Tax System in Serbia (II)
This collaboration is a brief step-by-step guidance. In no case it can be considered as legal advice. If you want -or need – legal advice, ask for a lawyer or a law firm. In that case Karanovic & Partners is an excellent option in Serbia.
Corporate income tax:
CIT is governed by the Law on Corporate Income Tax (CIT Law). In addition to general rules prescribed by the CIT Law, rules governing the taxation of corporate profit are also prescribed by the secondary regulations prescribed by the Ministry of Finance.
Persons subject to the tax
Companies incorporated in Serbia are Serbian tax residents and are therefore required to pay tax on their worldwide income. Serbian non-residents have to pay CIT only for the part of the income which is attributable to the activity of the permanent establishment constituted in Serbia and on certain types of income deemed to be generated in Serbia (see section Withholding tax below).
Corporate income tax is levied at a 15% flat rate.
The tax base is assessed on the basis of the profit (revenues and expenses) declared by the taxpayer in his annual income statement (profit and loss account), prepared in accordance with International Accounting Standards (IAS), and adjusted in accordance with the rules prescribed by the CIT Law.
Generally, an expense will be recognized for tax purposes if it is documented and incurred for business purposes.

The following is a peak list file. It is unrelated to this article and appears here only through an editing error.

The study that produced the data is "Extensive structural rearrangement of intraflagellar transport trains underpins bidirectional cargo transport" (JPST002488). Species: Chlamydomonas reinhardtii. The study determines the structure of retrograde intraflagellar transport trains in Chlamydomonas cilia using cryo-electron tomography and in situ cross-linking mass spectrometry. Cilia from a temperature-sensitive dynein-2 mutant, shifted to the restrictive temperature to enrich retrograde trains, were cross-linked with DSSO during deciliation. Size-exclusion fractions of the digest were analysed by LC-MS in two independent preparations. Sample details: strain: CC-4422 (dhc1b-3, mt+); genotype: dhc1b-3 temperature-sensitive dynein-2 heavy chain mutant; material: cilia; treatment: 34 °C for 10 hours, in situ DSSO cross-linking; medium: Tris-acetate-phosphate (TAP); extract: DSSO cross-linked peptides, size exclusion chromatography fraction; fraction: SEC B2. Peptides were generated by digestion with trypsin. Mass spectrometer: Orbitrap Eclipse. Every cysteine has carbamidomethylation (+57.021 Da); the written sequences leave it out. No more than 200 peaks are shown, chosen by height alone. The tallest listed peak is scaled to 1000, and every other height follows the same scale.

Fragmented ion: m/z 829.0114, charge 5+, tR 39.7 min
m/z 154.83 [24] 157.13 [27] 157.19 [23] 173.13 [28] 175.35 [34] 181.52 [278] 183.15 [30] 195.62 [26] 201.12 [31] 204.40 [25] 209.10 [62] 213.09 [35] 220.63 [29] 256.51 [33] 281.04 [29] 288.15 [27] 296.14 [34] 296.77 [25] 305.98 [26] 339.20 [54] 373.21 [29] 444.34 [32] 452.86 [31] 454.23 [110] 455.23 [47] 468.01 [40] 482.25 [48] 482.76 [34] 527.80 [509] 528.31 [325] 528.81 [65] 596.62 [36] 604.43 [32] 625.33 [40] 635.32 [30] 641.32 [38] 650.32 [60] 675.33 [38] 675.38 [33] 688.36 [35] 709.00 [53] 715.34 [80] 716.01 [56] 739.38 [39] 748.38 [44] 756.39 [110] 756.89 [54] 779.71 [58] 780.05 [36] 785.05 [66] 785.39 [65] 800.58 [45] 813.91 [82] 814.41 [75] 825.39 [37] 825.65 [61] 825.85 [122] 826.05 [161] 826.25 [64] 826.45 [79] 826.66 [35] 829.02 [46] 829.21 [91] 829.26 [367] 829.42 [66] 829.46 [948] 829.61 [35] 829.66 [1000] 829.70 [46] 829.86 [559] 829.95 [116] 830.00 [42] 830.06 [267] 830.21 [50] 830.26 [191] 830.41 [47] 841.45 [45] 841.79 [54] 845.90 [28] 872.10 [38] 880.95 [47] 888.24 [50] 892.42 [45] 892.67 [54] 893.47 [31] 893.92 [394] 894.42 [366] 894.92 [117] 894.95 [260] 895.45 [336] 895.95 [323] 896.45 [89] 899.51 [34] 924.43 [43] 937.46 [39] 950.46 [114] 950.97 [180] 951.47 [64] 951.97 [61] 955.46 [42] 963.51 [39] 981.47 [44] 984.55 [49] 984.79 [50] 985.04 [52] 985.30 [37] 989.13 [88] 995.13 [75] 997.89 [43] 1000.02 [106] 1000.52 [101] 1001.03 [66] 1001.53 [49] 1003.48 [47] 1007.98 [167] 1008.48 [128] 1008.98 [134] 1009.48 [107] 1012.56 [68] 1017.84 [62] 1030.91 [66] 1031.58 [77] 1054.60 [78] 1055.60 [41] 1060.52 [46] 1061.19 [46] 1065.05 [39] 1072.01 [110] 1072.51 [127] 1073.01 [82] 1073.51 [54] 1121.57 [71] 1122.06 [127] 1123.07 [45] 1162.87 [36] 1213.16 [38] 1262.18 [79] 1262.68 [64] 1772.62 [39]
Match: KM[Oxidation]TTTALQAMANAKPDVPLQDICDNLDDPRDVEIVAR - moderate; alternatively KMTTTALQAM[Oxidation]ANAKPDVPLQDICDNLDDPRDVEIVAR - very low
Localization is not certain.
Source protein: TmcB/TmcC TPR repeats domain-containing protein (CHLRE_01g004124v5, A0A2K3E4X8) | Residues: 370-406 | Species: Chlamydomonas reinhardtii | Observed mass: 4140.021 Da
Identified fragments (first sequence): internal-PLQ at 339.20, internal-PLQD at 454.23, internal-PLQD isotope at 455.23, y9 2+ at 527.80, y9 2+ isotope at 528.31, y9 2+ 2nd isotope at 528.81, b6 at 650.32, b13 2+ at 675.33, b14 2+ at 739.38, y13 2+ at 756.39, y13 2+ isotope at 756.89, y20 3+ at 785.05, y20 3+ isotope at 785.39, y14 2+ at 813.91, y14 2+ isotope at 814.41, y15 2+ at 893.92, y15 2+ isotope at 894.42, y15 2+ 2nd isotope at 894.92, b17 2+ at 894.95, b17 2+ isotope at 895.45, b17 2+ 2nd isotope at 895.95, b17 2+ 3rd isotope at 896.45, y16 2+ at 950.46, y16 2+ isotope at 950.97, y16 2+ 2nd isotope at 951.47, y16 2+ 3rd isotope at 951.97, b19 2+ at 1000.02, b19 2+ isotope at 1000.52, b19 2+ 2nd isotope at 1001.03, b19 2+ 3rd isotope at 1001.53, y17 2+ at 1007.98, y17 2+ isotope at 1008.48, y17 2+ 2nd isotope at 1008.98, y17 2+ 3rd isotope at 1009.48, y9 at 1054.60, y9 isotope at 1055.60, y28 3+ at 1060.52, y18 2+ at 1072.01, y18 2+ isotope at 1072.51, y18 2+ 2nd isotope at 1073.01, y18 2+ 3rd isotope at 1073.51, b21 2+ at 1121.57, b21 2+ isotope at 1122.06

Certain types of expenses specifically listed in the law are non-deductible, while the deductibility of certain expenses is limited, so as that the threshold for deductibility is set as a percentage of the taxpayer’s annual revenues (for example, expenses for health, cultural, educational, scientific, humanitarian, purposes and similar)
The deductibility of certain types of expenses is allowed only subject to the fulfilment of certain conditions. For example, the write-off of receivables will be recognized for tax purposes only if the taxpayer filed a lawsuit against the debtor of such receivable (or if the costs of court procedures exceed the value of the receivable which is written-off), while certain types of expenses are recognized only up to the paid amount (such as public charges which are not dependent on the business operation results).
Expenses on the basis of an impairment of assets are not deductible, but may be deducted in the year in which the asset was transferred, used, or in which such an asset was damaged due to force majeure.
The deductibility of other expenses is limited in accordance with the specific rules on tax depreciation, transfer pricing, rules governing thin capitalization, etc.
An asset may be depreciated for tax purposes if it is recognized as a fixed asset under the relevant accounting regulations (IAS) and subject to the condition that its useful life is longer than one year. Goodwill cannot be depreciated.
All assets are categorized in five depreciation groups with different rates and methods of depreciation for tax purposes. Tax depreciation rates range from 2.5% (for immoveable assets) to 30%. Immoveable assets are depreciated using a proportional method, and all other assets under the declining method.